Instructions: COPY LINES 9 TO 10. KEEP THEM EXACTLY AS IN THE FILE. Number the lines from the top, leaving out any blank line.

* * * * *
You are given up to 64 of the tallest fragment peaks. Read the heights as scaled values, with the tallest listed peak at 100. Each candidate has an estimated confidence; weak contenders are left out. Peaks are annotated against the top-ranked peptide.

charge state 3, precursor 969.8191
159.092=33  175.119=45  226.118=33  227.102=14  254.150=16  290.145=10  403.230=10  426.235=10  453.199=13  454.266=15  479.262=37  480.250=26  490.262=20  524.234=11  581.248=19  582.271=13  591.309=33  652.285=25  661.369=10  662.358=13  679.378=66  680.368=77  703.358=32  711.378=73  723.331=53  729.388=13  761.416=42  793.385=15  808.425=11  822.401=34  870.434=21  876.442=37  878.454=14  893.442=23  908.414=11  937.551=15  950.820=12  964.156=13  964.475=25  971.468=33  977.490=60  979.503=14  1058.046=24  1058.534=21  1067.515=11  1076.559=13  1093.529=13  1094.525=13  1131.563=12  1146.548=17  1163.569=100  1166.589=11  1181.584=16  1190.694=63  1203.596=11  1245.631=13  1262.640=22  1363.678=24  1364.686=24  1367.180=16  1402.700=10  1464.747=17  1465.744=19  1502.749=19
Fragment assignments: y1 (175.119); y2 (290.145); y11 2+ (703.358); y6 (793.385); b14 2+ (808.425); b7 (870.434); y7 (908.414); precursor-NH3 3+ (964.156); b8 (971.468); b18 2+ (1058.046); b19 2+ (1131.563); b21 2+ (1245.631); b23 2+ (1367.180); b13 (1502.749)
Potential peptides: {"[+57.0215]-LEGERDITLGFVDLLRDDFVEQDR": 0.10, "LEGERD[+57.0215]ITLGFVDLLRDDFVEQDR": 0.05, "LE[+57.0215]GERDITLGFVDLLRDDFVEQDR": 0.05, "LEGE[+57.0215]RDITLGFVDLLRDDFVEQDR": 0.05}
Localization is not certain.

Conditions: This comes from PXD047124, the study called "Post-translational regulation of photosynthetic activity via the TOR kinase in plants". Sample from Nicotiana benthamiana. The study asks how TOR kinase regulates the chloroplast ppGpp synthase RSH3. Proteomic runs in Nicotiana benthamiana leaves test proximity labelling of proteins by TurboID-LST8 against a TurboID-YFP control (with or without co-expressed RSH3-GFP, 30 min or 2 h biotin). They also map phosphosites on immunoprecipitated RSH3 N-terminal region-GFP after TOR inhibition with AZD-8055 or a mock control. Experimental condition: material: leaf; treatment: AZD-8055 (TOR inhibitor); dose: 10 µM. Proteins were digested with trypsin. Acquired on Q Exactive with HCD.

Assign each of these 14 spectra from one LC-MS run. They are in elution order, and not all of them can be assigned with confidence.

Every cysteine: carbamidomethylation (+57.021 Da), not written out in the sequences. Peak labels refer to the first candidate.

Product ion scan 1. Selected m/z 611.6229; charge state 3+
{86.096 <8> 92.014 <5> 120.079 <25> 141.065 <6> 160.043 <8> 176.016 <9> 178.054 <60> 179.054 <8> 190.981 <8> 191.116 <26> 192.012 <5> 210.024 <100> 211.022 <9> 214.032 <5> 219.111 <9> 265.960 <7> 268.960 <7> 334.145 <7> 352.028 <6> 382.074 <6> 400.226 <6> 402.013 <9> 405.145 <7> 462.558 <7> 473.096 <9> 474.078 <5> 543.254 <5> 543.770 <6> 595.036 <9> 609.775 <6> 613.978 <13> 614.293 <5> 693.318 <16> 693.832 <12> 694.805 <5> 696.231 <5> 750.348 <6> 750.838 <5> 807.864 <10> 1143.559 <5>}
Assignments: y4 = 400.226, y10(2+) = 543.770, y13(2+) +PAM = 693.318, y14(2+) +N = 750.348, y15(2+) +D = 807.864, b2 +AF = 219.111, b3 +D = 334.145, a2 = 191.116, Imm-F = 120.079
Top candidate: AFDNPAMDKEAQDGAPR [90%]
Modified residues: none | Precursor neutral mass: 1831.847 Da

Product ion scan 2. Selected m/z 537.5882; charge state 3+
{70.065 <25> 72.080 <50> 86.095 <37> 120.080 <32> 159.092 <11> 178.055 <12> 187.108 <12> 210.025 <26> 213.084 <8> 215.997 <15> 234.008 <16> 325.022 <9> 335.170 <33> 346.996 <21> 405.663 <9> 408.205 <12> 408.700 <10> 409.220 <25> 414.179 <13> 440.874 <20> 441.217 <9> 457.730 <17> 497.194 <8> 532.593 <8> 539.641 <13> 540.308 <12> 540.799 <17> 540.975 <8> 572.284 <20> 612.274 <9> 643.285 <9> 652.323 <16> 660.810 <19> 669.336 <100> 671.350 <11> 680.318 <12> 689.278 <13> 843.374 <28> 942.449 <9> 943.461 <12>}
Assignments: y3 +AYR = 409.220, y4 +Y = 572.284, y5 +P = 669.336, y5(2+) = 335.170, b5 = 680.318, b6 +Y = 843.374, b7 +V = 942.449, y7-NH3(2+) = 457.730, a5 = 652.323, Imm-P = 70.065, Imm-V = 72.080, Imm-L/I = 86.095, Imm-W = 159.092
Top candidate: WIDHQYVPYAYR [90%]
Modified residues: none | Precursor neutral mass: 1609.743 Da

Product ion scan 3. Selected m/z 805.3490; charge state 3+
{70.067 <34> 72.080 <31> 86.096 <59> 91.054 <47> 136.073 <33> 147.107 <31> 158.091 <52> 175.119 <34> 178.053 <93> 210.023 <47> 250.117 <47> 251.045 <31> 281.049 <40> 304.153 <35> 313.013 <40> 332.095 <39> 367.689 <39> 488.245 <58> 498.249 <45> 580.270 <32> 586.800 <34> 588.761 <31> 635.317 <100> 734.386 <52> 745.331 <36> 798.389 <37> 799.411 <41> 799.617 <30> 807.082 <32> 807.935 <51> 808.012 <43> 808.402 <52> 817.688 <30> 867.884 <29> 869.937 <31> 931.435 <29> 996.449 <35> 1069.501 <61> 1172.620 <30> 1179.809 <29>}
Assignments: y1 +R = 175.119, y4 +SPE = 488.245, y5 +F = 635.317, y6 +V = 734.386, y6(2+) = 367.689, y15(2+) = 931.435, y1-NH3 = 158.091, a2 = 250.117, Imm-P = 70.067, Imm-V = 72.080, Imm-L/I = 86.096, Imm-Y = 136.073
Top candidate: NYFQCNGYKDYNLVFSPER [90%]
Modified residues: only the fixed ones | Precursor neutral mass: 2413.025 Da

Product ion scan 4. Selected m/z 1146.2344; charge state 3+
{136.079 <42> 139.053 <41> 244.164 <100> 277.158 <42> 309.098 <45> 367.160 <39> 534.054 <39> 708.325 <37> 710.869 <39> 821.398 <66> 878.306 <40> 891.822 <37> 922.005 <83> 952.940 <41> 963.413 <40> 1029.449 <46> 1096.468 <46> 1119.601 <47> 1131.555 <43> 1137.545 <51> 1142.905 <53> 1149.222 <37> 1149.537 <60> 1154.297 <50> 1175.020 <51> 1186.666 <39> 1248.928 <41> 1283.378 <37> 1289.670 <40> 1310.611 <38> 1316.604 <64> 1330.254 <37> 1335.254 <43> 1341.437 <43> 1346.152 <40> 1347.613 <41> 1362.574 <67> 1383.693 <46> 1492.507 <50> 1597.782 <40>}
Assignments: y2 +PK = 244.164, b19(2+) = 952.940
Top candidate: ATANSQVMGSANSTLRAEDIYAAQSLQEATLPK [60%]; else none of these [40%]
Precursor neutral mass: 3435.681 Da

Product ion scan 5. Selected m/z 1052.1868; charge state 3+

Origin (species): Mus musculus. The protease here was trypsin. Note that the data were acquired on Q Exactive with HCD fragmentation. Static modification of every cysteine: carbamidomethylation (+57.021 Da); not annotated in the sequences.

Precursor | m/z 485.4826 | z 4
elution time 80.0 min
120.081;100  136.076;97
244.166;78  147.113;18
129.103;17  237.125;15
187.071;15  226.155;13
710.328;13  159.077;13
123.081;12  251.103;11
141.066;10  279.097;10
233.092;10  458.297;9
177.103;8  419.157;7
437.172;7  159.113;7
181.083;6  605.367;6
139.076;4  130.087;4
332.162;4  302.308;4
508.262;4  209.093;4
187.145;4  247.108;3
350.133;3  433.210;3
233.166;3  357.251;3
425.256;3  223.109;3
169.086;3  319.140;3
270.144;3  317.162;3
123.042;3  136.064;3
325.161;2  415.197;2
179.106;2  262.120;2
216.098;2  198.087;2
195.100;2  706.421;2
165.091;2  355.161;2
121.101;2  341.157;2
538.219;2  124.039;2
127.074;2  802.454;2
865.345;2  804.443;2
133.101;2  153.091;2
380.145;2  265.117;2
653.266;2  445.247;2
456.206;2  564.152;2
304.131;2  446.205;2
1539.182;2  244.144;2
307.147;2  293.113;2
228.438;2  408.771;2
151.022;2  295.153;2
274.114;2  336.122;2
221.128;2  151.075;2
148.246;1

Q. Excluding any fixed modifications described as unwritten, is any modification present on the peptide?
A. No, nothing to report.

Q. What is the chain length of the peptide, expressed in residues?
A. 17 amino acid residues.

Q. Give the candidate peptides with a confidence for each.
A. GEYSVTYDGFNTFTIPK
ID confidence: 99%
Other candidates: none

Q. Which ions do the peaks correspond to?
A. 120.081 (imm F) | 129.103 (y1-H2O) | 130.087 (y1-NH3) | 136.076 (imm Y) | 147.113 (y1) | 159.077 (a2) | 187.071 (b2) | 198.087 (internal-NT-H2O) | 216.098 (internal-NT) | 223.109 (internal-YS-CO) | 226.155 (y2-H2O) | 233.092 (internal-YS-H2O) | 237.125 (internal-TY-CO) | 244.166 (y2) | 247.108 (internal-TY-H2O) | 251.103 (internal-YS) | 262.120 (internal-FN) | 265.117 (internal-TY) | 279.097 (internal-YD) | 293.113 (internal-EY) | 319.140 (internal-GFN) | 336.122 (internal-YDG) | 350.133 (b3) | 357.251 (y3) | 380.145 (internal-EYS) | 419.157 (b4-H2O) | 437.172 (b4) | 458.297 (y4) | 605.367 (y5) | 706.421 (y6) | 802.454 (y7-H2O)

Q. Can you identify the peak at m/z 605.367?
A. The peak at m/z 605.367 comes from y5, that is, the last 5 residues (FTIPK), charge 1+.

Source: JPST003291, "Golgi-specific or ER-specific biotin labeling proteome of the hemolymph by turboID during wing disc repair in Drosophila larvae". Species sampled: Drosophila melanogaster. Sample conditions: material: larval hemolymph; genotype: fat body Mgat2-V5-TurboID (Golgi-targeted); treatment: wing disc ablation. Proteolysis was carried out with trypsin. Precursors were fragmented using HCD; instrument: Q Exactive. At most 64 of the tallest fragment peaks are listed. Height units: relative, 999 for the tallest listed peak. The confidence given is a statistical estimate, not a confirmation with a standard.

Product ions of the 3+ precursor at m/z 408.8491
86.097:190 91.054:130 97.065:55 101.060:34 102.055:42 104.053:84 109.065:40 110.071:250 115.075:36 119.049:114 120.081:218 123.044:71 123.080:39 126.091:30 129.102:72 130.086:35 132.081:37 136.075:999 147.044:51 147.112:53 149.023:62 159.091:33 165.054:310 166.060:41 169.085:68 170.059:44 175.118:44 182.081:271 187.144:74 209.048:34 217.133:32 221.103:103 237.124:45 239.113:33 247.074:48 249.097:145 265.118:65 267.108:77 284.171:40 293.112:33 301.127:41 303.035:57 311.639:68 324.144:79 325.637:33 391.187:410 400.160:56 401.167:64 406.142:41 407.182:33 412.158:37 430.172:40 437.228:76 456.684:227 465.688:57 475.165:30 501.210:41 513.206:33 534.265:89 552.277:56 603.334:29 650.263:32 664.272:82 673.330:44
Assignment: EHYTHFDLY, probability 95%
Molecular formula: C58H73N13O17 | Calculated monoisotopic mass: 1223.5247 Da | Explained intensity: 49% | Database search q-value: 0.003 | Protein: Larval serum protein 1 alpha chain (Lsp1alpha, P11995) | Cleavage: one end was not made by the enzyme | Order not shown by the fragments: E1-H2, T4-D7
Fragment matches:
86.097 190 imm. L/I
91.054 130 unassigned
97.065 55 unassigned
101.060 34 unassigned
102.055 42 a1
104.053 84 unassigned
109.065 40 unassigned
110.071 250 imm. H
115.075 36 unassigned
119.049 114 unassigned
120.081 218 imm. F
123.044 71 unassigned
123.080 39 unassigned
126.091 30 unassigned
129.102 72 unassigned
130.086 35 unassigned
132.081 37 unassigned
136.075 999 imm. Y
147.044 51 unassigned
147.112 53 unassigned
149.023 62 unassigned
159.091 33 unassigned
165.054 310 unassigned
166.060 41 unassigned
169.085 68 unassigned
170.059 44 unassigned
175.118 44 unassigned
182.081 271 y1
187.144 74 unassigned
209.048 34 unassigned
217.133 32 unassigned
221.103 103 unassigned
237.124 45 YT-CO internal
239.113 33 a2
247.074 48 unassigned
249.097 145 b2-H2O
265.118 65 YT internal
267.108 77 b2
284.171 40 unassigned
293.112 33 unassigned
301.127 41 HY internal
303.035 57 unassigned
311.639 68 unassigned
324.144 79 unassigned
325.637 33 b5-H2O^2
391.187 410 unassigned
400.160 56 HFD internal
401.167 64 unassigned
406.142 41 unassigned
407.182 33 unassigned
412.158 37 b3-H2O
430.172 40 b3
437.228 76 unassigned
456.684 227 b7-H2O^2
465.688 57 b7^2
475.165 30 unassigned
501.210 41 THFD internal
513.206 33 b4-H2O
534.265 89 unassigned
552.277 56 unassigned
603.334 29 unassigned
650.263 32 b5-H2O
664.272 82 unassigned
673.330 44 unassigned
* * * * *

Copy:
Every cysteine: carbamidomethylation (+57.021 Da), not written out in the sequences. Peak labels refer to the first candidate.

Product ion scan 1. Selected m/z 611.6229; charge state 3+